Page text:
The Gulf States Are Ready for Peaceful Coexistence—if Iran IsMarch 4, 2017
U.A.E. Ambassador to the U.S. Yousef al Otaiba highlights the current situation with Iran in the Middle East region in a recent opinion piece published in the Wall Street Journal. Ambassador al Otaiba outlines numerous threats posed by Iran, and also considers potential new opportunities in dealing with Iran’s dangerous behavior resulting from the advent of a new U.S. Administration. Please read the full text below.
The Gulf States Are Ready for Peaceful Coexistence—if Iran Is
By: Yousef Al Otaiba
2 March 2017
Wall Street Journal
When the Iranian nuclear deal took effect more than a year ago, there were high hopes that it would set Tehran on a new course of responsible engagement in world affairs. Instead, the country has chosen increased conflict and aggression. The Trump administration’s early move to impose new sanctions on Iran was a measured reaction—long overdue and welcomed by all of America’s friends in the region.
Iran’s hostile behavior is only growing worse. There have been multiple interceptions of illicit Iranian weapons destined for Houthi rebels in Yemen. On New Year’s Day, Iranian-backed militants in Bahrain organized a prison break of convicted terrorists. Later in January, Tehran tested a nuclear-capable ballistic missile, at least its 12th violation of a U.N. Security Council resolution barring such tests. Meanwhile, Iran has steadily escalated its support for the Houthis, prolonging a war that has had horrible humanitarian consequences and distracted from the fight against al Qaeda in the Arabian Peninsula, one of the world’s most dangerous terrorist franchises.
As Defense Secretary James Mattis said at his confirmation hearings, Iran is “the biggest destabilizing force in the Middle East.” Last month he called the regime “the single biggest state sponsor of terrorism in the world.” Last year Mr. Mattis said Iran had used the rise of Islamic State as an excuse “to continue its mischief.”
Tehran promises more of the same. Gen. Hossein Salami, deputy commander of the Islamic Revolutionary Guard Corps, praised Iran’s “great missile power” last month, saying: “We are adding to our numbers of missiles, warships, and rocket launchers every day.”
What exactly does Iran want? Its constitution calls for exporting its Islamic-inspired revolution to the rest of the world. Its leaders talk of “Greater Persia”—a sphere of influence encompassing much of the Middle East. And “Death to America” remains a favorite rallying cry in Tehran.
Checking Iranian aggression will not be easy, but the stability of the region depends upon it. Holding the country to its commitments would be an important first step. Rebuilding America’s ties to its traditional partners in the region would be another. So too would be directly confronting Iranian interference in places like Yemen.
Along with the U.S., the United Arab Emirates believes that the nuclear deal should be strictly enforced. The same is true for U.N. resolutions barring Iranian arms transfers and ballistic-missile tests. Violations ought to be exposed immediately and countered with additional economic sanctions.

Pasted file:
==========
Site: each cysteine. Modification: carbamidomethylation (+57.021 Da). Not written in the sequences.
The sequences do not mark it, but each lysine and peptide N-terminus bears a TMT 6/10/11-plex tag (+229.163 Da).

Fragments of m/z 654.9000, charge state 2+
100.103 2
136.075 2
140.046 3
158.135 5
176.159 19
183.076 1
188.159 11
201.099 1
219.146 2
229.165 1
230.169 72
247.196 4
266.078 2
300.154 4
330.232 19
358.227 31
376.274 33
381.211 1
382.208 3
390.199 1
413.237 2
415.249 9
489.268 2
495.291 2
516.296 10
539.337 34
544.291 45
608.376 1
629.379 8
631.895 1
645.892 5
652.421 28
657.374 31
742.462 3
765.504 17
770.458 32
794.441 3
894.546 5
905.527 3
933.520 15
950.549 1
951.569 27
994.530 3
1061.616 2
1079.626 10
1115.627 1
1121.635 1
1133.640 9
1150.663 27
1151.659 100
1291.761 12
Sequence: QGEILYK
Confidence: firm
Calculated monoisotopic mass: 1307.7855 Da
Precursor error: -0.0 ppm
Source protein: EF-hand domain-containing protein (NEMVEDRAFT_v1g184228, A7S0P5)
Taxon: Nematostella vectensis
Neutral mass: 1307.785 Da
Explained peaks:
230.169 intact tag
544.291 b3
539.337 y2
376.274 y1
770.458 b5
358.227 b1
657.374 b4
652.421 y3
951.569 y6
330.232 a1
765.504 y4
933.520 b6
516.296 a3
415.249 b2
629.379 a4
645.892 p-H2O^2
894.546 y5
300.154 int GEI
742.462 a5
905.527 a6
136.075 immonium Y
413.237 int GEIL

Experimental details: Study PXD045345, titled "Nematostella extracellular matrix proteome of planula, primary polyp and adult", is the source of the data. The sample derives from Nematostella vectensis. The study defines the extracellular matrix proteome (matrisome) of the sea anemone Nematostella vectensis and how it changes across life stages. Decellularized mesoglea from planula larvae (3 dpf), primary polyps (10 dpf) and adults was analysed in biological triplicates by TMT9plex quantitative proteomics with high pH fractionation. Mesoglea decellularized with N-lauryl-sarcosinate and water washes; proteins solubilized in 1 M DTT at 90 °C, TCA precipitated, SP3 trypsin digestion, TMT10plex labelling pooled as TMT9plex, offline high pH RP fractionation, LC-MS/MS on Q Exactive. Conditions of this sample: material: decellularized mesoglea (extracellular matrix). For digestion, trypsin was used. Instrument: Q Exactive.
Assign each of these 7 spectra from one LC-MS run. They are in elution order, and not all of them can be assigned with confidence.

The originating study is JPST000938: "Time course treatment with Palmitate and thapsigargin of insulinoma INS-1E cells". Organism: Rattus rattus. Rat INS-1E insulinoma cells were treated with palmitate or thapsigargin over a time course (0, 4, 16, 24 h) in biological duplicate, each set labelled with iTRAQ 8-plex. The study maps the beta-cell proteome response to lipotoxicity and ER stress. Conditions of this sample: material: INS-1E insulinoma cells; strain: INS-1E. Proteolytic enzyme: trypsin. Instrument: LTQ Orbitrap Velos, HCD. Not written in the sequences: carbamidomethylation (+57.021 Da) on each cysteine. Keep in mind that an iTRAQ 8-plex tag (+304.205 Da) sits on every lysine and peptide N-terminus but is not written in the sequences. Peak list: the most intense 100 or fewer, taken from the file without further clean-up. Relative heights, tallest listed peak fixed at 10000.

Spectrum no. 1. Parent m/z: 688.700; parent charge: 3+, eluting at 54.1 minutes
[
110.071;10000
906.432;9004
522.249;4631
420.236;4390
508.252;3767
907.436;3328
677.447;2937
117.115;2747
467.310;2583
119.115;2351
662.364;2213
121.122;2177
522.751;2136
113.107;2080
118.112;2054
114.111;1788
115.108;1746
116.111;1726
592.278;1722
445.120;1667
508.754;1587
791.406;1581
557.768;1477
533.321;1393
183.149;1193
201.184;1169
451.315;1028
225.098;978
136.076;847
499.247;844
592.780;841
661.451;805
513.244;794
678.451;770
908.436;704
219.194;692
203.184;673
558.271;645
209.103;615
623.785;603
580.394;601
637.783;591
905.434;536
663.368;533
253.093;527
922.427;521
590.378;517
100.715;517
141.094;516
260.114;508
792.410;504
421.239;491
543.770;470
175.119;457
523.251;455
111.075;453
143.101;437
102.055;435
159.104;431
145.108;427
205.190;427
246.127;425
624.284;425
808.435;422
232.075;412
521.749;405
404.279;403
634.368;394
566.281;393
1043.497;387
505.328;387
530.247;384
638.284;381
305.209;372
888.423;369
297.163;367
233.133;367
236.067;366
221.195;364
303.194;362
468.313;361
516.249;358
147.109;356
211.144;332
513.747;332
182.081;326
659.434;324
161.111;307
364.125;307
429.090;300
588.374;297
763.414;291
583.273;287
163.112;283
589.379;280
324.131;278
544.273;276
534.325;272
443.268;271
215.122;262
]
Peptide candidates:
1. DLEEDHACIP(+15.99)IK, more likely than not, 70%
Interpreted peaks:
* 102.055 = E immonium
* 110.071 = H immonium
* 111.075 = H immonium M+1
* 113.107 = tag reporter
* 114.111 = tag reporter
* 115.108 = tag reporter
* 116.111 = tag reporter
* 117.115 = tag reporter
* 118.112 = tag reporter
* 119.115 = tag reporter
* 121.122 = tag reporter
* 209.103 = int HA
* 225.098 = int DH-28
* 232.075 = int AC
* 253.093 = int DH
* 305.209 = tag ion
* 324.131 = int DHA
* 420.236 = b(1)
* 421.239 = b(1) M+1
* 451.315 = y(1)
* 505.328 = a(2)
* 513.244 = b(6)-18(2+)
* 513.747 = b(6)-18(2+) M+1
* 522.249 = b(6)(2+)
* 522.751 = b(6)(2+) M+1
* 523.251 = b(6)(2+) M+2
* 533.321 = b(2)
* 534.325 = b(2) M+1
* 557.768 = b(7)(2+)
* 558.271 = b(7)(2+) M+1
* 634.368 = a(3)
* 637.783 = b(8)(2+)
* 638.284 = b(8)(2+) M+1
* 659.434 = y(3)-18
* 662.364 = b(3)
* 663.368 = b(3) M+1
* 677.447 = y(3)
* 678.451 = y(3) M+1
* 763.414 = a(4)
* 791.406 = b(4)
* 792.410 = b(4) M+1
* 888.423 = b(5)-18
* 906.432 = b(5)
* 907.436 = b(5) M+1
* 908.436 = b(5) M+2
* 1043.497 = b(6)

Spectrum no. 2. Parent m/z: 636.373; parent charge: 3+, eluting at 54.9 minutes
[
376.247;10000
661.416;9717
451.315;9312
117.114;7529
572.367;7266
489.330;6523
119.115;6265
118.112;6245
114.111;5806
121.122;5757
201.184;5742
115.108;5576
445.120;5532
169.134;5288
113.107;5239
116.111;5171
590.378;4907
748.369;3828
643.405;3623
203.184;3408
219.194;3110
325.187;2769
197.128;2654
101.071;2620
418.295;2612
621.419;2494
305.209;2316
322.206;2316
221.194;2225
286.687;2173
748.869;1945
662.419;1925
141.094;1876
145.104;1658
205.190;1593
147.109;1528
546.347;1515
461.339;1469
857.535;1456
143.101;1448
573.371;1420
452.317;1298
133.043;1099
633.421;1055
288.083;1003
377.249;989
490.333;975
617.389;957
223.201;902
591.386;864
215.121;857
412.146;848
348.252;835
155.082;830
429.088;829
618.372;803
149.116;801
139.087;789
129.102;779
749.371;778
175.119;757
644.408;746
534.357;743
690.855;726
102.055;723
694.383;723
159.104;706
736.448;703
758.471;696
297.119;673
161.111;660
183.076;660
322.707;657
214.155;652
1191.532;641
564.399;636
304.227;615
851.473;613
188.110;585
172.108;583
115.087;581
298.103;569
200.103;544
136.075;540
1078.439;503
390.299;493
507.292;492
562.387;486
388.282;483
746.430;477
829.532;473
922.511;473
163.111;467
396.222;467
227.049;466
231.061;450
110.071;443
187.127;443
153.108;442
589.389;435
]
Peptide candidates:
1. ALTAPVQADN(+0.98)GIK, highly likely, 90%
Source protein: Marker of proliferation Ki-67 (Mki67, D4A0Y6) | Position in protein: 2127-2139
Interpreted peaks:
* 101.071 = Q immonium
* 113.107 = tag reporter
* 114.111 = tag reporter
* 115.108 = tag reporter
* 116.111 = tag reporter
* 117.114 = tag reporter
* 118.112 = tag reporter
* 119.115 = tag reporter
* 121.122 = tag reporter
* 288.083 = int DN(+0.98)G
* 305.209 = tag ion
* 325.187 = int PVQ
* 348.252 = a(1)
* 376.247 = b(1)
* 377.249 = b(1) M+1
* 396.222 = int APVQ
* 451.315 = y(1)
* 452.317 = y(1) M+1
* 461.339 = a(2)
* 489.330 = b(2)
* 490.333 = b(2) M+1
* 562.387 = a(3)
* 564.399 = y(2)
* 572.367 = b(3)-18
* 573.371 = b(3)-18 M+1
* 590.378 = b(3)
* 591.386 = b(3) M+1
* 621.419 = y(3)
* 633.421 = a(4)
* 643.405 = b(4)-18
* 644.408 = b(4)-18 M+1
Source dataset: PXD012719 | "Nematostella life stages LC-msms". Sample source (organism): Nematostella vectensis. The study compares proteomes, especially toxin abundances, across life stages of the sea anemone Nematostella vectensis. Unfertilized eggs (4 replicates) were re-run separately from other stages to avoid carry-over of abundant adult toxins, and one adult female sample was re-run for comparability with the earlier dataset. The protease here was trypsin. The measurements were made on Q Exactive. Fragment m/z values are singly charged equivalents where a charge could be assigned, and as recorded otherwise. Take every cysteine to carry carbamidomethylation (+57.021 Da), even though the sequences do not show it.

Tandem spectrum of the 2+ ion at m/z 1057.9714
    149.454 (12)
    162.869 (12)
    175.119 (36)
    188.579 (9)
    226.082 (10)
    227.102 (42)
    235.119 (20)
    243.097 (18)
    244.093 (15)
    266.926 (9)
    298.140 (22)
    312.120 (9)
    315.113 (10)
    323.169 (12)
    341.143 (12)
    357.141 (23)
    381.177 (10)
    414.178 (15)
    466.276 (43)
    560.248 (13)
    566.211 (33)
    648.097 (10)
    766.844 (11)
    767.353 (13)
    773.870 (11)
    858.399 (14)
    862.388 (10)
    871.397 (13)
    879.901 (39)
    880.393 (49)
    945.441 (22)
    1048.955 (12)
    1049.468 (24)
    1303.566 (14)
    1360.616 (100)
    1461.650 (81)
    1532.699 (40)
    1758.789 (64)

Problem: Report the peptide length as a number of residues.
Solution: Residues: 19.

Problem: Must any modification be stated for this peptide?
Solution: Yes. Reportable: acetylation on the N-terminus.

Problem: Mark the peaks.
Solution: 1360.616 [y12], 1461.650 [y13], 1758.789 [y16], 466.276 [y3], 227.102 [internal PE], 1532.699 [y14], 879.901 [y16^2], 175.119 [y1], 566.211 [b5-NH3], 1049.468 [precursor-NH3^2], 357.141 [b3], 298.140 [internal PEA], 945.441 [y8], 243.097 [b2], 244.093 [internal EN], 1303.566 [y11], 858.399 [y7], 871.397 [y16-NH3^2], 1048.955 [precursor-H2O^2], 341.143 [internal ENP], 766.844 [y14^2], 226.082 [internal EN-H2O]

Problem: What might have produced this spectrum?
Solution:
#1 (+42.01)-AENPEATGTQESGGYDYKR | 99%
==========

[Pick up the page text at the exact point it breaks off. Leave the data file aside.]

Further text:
Revitalizing security cooperation between the U.S. and the Arab Gulf states would have an immediate effect in Yemen. Increased American support for the Arab coalition would help combat the Houthis, who overthrew the legitimate government. It would help counter the thousands of Iranian-supplied missiles and rockets launched by the Houthis into Saudi Arabia. It would also help protect shipping in the Red Sea, a vital international waterway leading to the Suez Canal.
The effort in Yemen demonstrates that the U.A.E. and other Arab Gulf states are taking the lead to protect not only our own interests, but also American ones. Support from the U.S. is as vital as ever, but that does not necessarily mean we are seeking boots on the ground. It is more about determined leaders in Washington providing clear intentions and consistent policies.
When the U.S. is disengaged, conflicts like those in Syria, Libya and Yemen are prolonged and intensified. Aggressors like Iran, Islamic State and al Qaeda become more powerful and dangerous.
Further violence can be avoided. Iran could suspend its missile tests and its support for violent proxies like Hezbollah, Hamas and Al Hashd al Shaabi, Shiite militias in Iraq. It could end its sectarianism and its destabilizing actions in the Arab World. Tehran’s leaders must ask themselves: Do we want to be part of the solution or remain the region’s biggest problem?
The U.A.E. and the other members of the Gulf Cooperation Council believe that engagement can achieve a long-term solution. In January the council proposed a direct strategic dialogue with Iran, resting on three principles: noninterference in other countries’ domestic affairs, a halt to exporting the revolution, and a commitment to reducing Sunni-Shiite sectarianism.
We will persist in trying to convince Iranian leaders that peaceful coexistence is possible. The upside would be immense—greater trade and economic opportunities, expanded cultural exchanges, and an Iran that can assume its rightful place in the global community. The nuclear deal could have been a first step toward this future.
But Iran clearly has different ideas. With Washington now alert to the growing threat, we are making plans too. Among them is a renewed security partnership with the U.S., which would provide the basis for a collective and firm response to the Islamic Republic’s provocations. It is an urgent and necessary effort to defend our shared interests and make us all safer and more secure.
Mr. Otaiba is the United Arab Emirates’ ambassador to the U.S.Back to News